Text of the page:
Umbrella in hand, standing in Cathedral Square in Vancouver as our storyteller guide Tiffany Anderson, who plays Sarah Bray (past good-time girl, parlour maid and bartender) walks up to my friend and I, dressed in a outfit from the past. As we waited for our tour to begin, we spent some time talking with the other guests and our guide about Vancouver. Luckily, the rain stopped and we were off on our tour to discover more of Vancouver’s history.
We walked around the back alleyways, into older buildings and on the streets of Gastown, taking time to note the significance and historical details of buildings that I had walked by on many occasions. We learned about the darker, gruesome history of Vancouver through ‘Sarah Bray’ and her experiences. These experiences included broken hearts, a great fire, the plague and murder. When I booked the tour I expected a lecture style tour with small scenes being acted out. However, Tiffany combined history with theatrics perfectly and we were captivated by her one woman show. Our expectations were more than surpassed!
We walked around Gastown and discovered where the first fire station, bawdyhouse and the oldest hotel had stood. Some early photos were shown and with the storytelling , you could picture Vancouver without its’ tall buildings, replaced with dirt roads, plank sidewalks and wooden buildings.
Our tour guide, allowed us to see the historical Vancouver, the frontier town of only a few thousands and the departure point for many during the Klondike gold rush. Vancouver has a rich history, which I knew very little of. I believe you should invest your time in taking this tour and discovering or rediscovering Vancouver’s colourful history. I enjoyed being back in the late 1800s-early 1900s. The ninety minute tour flew by, and I could have walked around for a lot longer experiencing more history as I was captivated by Tiffany’s performance. Make sure to find out how the first Vancouver fire truck was paid for!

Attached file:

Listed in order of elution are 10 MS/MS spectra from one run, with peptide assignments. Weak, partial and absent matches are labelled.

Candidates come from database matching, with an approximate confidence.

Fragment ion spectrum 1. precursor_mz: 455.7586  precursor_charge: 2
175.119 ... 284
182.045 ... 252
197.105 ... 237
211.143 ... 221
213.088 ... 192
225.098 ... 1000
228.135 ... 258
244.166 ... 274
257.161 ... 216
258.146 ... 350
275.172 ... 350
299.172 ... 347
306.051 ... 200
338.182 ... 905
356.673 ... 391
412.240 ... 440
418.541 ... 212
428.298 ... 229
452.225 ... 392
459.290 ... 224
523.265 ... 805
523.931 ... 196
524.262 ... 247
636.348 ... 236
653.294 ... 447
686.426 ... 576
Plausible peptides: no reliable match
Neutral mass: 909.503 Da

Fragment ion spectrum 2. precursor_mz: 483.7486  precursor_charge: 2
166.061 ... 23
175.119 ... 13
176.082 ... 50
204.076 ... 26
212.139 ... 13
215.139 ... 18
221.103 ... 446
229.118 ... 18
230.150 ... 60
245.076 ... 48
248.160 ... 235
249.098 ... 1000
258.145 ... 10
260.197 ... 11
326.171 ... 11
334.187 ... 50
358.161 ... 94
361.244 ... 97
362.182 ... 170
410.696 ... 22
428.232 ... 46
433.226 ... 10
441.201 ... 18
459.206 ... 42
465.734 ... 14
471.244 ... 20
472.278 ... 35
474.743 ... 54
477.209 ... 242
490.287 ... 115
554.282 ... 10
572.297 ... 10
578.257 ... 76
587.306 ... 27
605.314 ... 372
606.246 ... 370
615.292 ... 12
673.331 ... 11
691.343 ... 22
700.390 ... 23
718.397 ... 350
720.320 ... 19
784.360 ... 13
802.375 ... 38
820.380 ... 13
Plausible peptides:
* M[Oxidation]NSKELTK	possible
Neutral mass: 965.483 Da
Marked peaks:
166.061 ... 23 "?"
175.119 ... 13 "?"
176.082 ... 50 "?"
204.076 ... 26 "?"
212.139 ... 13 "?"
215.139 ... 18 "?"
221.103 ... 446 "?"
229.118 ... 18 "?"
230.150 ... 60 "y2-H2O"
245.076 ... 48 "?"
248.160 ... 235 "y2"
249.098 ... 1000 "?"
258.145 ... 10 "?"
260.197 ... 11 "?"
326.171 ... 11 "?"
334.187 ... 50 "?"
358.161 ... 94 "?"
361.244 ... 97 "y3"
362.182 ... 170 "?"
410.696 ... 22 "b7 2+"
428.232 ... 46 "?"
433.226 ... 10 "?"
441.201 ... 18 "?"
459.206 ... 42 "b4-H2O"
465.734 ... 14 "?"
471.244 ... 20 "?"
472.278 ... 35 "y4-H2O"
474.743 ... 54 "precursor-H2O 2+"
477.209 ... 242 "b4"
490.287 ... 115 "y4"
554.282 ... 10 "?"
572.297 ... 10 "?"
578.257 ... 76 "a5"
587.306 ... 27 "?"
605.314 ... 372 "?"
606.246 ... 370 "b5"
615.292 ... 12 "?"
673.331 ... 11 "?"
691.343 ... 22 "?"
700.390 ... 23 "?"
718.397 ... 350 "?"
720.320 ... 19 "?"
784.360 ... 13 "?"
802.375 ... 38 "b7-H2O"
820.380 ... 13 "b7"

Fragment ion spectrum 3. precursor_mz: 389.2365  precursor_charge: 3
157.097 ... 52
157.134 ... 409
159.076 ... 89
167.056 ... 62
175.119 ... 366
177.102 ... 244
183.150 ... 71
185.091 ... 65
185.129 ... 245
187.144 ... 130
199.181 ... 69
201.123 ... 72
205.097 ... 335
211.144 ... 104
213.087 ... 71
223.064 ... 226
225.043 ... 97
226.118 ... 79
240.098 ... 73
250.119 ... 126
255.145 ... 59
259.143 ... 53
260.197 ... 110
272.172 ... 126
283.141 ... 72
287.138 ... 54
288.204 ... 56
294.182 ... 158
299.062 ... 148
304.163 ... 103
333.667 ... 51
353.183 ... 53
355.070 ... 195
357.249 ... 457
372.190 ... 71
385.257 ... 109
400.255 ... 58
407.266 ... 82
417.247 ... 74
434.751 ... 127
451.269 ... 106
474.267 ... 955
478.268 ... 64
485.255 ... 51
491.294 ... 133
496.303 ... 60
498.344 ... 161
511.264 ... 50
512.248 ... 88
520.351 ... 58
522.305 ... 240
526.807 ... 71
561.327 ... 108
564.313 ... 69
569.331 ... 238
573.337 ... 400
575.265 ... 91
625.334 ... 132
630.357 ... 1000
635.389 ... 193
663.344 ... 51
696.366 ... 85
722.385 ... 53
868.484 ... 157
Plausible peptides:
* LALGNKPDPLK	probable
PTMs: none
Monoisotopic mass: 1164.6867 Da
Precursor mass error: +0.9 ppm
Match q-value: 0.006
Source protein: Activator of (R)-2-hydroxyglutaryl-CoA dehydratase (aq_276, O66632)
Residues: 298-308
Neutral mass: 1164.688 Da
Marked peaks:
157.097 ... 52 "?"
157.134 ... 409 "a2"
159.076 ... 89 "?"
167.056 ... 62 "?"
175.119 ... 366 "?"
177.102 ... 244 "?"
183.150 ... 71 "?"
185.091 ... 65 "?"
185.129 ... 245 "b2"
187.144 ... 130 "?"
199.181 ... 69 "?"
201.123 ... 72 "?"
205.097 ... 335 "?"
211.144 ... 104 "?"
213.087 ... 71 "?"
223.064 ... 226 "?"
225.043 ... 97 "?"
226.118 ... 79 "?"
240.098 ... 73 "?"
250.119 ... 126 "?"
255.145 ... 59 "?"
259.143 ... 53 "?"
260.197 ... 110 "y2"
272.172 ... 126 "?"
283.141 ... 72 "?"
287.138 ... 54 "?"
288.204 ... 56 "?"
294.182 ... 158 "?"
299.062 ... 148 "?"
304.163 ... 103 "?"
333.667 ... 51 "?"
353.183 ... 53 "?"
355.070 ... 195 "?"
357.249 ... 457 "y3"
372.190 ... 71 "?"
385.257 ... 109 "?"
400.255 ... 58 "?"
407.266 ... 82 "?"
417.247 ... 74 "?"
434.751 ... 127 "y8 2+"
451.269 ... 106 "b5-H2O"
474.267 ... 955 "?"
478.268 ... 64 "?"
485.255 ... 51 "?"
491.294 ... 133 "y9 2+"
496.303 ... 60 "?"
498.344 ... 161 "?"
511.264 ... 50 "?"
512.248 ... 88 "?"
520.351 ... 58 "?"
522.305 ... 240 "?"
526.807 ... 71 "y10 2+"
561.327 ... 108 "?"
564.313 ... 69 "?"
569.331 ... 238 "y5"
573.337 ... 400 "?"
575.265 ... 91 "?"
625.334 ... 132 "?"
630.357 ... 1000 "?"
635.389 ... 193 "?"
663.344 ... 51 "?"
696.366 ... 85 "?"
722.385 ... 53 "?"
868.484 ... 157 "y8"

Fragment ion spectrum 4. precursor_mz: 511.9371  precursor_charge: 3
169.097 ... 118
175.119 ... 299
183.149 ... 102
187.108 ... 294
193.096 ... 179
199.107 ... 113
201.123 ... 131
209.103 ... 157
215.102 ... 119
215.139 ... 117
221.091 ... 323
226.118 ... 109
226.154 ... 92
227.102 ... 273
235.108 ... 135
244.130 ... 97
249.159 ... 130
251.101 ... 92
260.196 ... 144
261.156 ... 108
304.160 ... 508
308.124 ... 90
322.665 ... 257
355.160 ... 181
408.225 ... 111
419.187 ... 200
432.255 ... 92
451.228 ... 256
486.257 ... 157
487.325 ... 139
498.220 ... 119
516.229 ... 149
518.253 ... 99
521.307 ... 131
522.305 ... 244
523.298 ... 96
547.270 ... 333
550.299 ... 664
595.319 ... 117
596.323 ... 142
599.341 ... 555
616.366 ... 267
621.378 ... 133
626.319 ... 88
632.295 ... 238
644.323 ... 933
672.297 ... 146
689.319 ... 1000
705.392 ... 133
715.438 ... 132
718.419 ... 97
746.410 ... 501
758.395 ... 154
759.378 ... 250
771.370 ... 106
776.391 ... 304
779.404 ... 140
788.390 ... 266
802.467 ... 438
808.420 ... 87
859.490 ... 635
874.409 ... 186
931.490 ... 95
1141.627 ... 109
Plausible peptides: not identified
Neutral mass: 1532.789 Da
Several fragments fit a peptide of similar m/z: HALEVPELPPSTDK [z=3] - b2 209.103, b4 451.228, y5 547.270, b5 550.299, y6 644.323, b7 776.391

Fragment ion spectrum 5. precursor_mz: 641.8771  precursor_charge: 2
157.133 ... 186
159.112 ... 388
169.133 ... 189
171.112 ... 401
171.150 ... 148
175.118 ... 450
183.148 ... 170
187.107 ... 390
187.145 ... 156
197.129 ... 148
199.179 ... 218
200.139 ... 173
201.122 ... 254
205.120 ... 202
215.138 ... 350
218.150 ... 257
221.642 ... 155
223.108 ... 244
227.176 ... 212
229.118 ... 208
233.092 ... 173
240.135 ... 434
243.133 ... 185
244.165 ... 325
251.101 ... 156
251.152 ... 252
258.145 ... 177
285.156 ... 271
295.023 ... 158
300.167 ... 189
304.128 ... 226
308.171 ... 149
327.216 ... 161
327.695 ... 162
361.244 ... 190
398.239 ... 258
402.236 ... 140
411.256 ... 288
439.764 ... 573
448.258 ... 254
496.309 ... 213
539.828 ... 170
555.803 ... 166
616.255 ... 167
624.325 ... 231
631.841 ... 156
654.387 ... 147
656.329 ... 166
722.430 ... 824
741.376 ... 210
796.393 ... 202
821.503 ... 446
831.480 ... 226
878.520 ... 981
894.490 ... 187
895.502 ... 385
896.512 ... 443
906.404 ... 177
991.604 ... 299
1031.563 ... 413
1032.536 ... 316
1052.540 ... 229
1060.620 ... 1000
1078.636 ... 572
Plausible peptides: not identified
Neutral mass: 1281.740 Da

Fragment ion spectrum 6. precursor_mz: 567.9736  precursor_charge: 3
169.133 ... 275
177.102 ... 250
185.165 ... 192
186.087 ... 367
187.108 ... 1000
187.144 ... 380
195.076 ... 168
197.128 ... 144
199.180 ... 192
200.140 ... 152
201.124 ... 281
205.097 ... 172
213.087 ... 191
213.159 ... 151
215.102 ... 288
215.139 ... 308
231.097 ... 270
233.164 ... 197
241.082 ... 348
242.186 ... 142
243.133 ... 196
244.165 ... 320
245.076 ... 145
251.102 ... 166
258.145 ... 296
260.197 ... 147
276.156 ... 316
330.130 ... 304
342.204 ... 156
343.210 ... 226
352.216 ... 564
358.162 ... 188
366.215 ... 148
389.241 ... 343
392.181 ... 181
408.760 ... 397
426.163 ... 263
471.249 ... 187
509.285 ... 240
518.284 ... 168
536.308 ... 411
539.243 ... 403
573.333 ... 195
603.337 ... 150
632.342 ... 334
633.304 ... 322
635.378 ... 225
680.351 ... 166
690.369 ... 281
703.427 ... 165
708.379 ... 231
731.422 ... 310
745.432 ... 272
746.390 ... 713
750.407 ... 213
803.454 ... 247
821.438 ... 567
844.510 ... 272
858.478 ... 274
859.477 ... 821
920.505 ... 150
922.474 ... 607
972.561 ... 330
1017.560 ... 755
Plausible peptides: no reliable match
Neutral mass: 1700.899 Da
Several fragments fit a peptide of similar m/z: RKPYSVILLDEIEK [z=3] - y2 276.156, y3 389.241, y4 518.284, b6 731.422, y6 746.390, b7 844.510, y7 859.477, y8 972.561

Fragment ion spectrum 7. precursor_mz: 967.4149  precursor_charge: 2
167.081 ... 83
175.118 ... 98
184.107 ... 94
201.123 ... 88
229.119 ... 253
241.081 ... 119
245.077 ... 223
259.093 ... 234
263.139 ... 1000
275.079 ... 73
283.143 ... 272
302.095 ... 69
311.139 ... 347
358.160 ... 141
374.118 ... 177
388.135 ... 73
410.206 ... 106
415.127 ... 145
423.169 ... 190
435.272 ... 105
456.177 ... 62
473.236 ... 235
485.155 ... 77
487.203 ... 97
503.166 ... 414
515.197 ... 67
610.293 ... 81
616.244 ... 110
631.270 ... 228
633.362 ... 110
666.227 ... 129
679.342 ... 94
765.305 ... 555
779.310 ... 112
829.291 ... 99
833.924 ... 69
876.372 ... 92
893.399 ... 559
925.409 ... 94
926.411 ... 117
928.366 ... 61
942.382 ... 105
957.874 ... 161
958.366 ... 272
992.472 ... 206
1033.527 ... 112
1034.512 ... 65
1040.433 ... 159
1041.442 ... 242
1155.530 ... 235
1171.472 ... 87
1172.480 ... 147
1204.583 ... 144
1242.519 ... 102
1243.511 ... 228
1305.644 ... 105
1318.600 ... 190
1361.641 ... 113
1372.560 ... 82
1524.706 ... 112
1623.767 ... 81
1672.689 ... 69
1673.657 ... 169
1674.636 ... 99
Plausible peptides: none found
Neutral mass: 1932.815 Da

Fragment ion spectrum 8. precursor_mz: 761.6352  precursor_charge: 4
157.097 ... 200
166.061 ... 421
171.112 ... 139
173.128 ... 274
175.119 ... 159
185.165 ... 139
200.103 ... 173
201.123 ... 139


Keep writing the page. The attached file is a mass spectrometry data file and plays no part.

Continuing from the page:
Don’t go in expecting a regular walking tour or ghost tour. Forbidden Vancouver has spent hours creating these historical theatre shows on the streets of Vancouver, where the history took place. They have combined the historical research with acting providing an entertaining evening. I went with my friend who is local and we both loved it! Even though it was hard to take photos, I enjoyed going in the dark as it added a bit more atmosphere to the experience. If you are worried about the amount of walking, you stop every few blocks as the storyteller will stop to act out scenes from the characters history. It is an easy walk.
Forbidden Vancouver is running this tour until early November 2013 before taking a break for the winter. It’s a fun way to get in the Halloween spirit and have an entertaining night out. As a bonus, you learn more about Vancouver. The tour ends in the heart of Gastown, at Maple Square. If you don’t have an early morning, grab a drink and reflect upon your evening. The departure and end point are transit and walking distance friendly. If you want to check out some older photos of Vancouver, Forbidden Vancouver posts them on its Facebook page.
This tour has made me reflect on the history of other parts of Vancouver and I wonder about the stories behind other older buildings.
Check out my experience from their other tour – Prohibition City.
My tour was provided complimentary. All opinions are my own and their was no expectations of coverage.
6 thoughts on “Forbidden Vancouver – Lost Souls of Gastown”
Your blog was absolutely fantastic! Great deal of great information and this can be useful some or maybe the other way. Keep updating your blog,anticipating to get more detailed contents.
Thank you! Hope you find it useful, if you have any questions please ask.
I love this idea for a tour – such a cool way to learn the history of a city!
It really was, everyone was engaged. They found a way to make learning about the history fun, which is critical for a larger number of people to learn.